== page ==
Since the emergence of nanotechnology in the early 1990s, nanoparticle- and nanofiber-strengthened composite materials have improved structural components in buildings, bridges, and air- and spacecraft. However, chemical and functional characteristics of composite nanostructures are currently inadequate, despite the usefulness of such properties toward emerging energy and sustainability challenges. Such challenges otherwise lack low-cost and efficient solutions.
Homogeneous nanomaterials are generally nonfunctional. However, through either doping/alloying or interfacing/layering, improvement or functional multiplication of single-component nanomaterials is achievable. We are designing, fabricating, and using a new class of hierarchical, oxide-based nanowire composites.1 Our goals are to understand and advance UV-lighting technologies, solar absorption, emission control, and chemical sensing.
We are rationally designing and fabricating numerous oxide-based hierarchical nanostructures (such as nano-arrays) by integrating solution- and vapor-phase syntheses. These arrays include but are not limited to semiconducting oxide composite nanowires with tunable band structures2–5 and metal oxide/perovskite (spinel) composite nanowires6–8 (see Figure 1).
Figure 1. (a) Top view, scanning-electron-microscopy (SEM) image, of solution-processed zinc magnesium oxide (ZnMgO)/(Zn,Mg)1 .7 SiO4) nanowires, after ambient thermal treatment. Zn: Zinc. Mg: Magnesium. O: Oxygen. Si: Silicon. (b) Transmission-electron-microscopy images of a single ZnMgO nanowire with an epitaxial shell of (Zn,Mg)1 .7 SiO4. (c) Top view, SEM image of zinc oxide (ZnO)/La2-xSrxCuO4 composite nanowire arrays. La: Lanthanum. Sr: Strontium. Cu: Copper. (d) Top view, SEM image of Zn2SnO4/Ag2O composite nanowire arrays. Sn: Tin. Ag: Silver.
Toward efficient band-structure engineering at low cost, we developed a low-temperature (50–155°C) two-step sequential hydrothermal process for magnesium (Mg) alloying in zinc oxide (ZnO) nanowire arrays. Photoluminescence spectroscopy revealed enhanced and blue-shifted near-band-edge UV emission in the MgZnO arrays relative to ZnO arrays. These results proved that it is feasible to engineer band structures of semiconductor nanostructures through low-temperature solution routes without resorting to post-heat treatments, in contrast to conventional vapor-phase techniques. Advantages include low cost, large yield, environmental sustainability, and low reaction temperature.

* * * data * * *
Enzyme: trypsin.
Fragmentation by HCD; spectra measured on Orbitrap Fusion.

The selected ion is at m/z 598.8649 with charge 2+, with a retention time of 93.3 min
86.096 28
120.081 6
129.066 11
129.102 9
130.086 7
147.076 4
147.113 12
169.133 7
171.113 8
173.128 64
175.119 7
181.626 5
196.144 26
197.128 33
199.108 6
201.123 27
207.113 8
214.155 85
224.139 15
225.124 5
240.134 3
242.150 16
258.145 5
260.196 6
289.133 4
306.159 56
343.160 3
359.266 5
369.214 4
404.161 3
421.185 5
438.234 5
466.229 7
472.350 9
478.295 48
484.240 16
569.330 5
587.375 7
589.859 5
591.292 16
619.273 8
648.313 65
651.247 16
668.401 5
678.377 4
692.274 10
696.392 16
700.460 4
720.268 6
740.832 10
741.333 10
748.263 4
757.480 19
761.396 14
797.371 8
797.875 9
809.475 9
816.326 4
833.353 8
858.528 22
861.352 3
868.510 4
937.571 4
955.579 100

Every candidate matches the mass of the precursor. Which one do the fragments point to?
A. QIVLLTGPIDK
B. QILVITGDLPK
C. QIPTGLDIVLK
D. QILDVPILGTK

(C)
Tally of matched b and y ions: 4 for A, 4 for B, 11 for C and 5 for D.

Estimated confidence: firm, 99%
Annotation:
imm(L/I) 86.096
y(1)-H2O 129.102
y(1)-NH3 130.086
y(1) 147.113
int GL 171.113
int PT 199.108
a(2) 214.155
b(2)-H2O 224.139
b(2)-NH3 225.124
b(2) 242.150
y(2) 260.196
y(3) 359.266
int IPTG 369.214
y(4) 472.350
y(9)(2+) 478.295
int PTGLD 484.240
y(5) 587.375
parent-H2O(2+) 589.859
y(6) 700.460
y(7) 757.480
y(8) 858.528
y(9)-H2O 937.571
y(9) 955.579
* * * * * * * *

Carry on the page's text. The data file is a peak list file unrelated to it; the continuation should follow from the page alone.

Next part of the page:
We also developed post-thermal-treatment processes to further tune MgZnO nanowire composite band structures to meet opto-electronic application requirements. For instance, by ambient annealing, intrinsic near-band-edge (NBE) emission was intentionally quenched completely with red-shifted and enlarged defect-related visible bands. Structurally, an epitaxial shell of silicates on the MgZnO nanowire core was achieved through an ambient thermal-treatment process, which is key to NBE-emission quenching, while broadening and red shifting the visible optical bands. Upon vacuum thermal treatment, complete quenching of defect-related visible bands occurs, with enhanced and blue-shifted NBE emission. These unique thermal-treatment processes may be applied to tune optical bands of nanowire-based composites for ultra-efficient visible solar absorption and UV-lighting technologies.
Furthermore, we self-assembled metal oxide/perovskite (spinel) composite nanowire arrays, such as ZnO/(La,Sr)CoO3 and Ag2O/Zn2SnO4 (La: Lanthanum. Sr: Stronium. CoO3: Cobalt trioxide. AgO: Silver oxide. SnO4: Tin tetroxide), using a combination of vapor- and solution-phase approaches. They exhibit reduced photocatalytic degradation relative to organic dyes, photoresponsive humidity-detection capacity, and unique reversible catalytic ambient-oxygen/ethanol-detection capacity. These demonstrations validate a new class of multifunctional nanowire-based composites as smart nanocatalysts for vehicle- and industry-emissions control, and chemical sensors for multiple transient chemical detection in combustors and power plants.
We are currently further developing nanowire-based composite technologies to address energy and environmental challenges. Solution-based routes and post-thermal-treatment processes are under investigation for band-structure engineering relevant to UV lighting and visible solar absorption. Spinel-based nanowire composites are under investigation toward development of multifunctional nanocatalysts and nanosensor arrays for environmental emissions control and monitoring.
This work was supported by the University of Connecticut, the Honda Research Institutes-USA, the United Technologies Research Center, the American Chemical Society's Petroleum Research Fund, and the Department of Energy.
University of Connecticut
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